Jump to content

Aliens: How The Ship's Name Is A Clever Alien Easter Egg


Recommended Posts

 


The USS Sulaco, the ship's name in James Cameron's Aliens, is a clever Easter egg for fans of the original Alien, and of its director Ridley Scott. The Sulaco Easter egg references the name of the starship in Scott's Alien, the USCSS Nostromo, which itself is a reference and Easter egg for fans of novelist Joseph Conrad. Both of these Easter eggs are names that come from Conrad's novel, Nostromo. While Cameron's Sulaco Easter egg in Alien is most likely a simple reference to Scott's movie, Scott's Easter egg in Alien is clearly more than just a nod to the director's being a fan of Conrad's work.

Joseph Conrad, who wrote tragic, politically charged tales around the turn of the 20th century, has influenced many modern-day movies, including Francis Ford Coppola's Apocalypse Now, which is loosely based on Conrad's Heart of Darkness. Ridley Scott is undoubtedly a fan of Conrad's work, evidenced by the fact that his debut film, The Duellists, was based on a Conrad short story. Scott clearly chose the name Nostromo for the ship in Alien as an Easter egg and reference to the book, which itself is named after its main character, an Italian sailor nicknamed Nostromo. Perhaps not incidentally, Nostromo means "shipmate" in Italian, which Scott may have used as a double meaning, referring to the Nostromo's Xenomorph stowaway (arguably a kind of intruding "shipmate"). Compare this possibility to 2020's Russian sci-fi horror movie Sputnik, whose title means "companion" and is the name given to the stowaway alien creature in that movie.

Although the Nostromo Easter egg seems like a simple nod to one of Scott's favorite authors, it is possibly much more than that. It seems that Scott, as a fan of Conrad's work, used more than the novel Nostromo's name for the starship in Alien. One can argue that Scott also used the novel's basic story for his movie. Nostromo is the tragic story of Nostromo, a sailor who is used as an expendable tool by a powerful mining company in the fictional town of Sulaco. Similarly, Alien is the tragic story of Ripley, an astronaut who is used as an expendable tool by the powerful mining company the Weyland-Yutani Corporation. The crews of both the USS Sulaco in Aliens and the USCSS Nostromo in Alien are pawns of powerful companies, as is the sailor Nostromo in Conrad's novel.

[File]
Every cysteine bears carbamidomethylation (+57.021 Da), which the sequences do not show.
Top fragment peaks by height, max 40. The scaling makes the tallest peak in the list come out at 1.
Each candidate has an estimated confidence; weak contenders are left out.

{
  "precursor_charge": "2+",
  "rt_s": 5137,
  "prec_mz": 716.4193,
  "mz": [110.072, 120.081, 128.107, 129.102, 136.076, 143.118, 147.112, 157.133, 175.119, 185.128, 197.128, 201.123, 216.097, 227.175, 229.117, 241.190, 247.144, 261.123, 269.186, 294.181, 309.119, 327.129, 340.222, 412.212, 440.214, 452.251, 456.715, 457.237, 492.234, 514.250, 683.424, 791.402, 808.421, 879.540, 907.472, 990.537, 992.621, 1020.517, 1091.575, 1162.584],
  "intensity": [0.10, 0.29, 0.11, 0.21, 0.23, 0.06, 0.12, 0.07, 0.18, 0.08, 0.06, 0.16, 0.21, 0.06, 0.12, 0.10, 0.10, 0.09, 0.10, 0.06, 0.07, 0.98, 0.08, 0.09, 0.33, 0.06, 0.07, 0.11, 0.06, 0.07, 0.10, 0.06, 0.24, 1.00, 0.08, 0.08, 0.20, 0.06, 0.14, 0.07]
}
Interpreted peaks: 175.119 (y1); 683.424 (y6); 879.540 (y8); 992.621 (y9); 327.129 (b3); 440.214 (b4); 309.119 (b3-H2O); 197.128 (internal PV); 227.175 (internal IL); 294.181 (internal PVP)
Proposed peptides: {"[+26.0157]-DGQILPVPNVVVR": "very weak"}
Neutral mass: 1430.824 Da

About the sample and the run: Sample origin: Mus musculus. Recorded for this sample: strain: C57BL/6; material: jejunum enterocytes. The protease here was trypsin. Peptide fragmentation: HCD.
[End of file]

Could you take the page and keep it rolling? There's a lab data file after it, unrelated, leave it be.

It also seems that Scott's Alien is influenced by other examples of Conrad's work in addition to the novel Nostromo. In Alien, the Nostromo's escape pod is named Narcissus, which is an Easter egg and reference to a Conrad novel, published in the United States as The Children of the Sea, in which a mate of the ship Narcissus brings an infectious disease aboard, much like Kane (John Hurt) in Alien.

With the naming of the USS Sulaco, Cameron's Sulaco Easter egg in Aliens essentially continues something of a franchise tradition started by Scott: naming elements of each movie after elements from Conrad's works. The ship Sulaco is named after the town of Sulaco in the fictional South American nation of Costaguana, the main setting of the novel Nostromo. Subsequent entries in the Alien franchise have also continued the tradition, including in Alien 3, in which the USCSS Patna is named after the ship in Conrad's novel Lord Jim.

While the Sulaco Easter egg in Aliens is definitely a reference to Alien, the connections to Joseph Conrad's work seem to be limited to the original movie. This is because while Joseph Conrad's influence has left a clear mark on Ridley Scott's Alien, the same isn't necessarily true of James Cameron's Aliens. In Aliens, it's not clear that Cameron's Sulaco Easter egg is intended to reference Conrad other than via the themes already introduced by Scott in Alien. To complicate matters, while Scott is often credited with naming the Nostromo starship in Alien, others have also been given credit for its naming, including Alien producer Walter Hill. Nevertheless, this Alien Easter egg now belongs unquestionably to the franchise, regardless of its originator or the intention behind the reference.
Link to post
Share on other sites

Create an account or sign in to comment

You need to be a member in order to leave a comment

Create an account

Sign up for a new account in our community. It's easy!

Register a new account

Sign in

Already have an account? Sign in here.

Sign In Now
×
×
  • Create New...

Important Information

By using this site, you agree to our Terms of Use.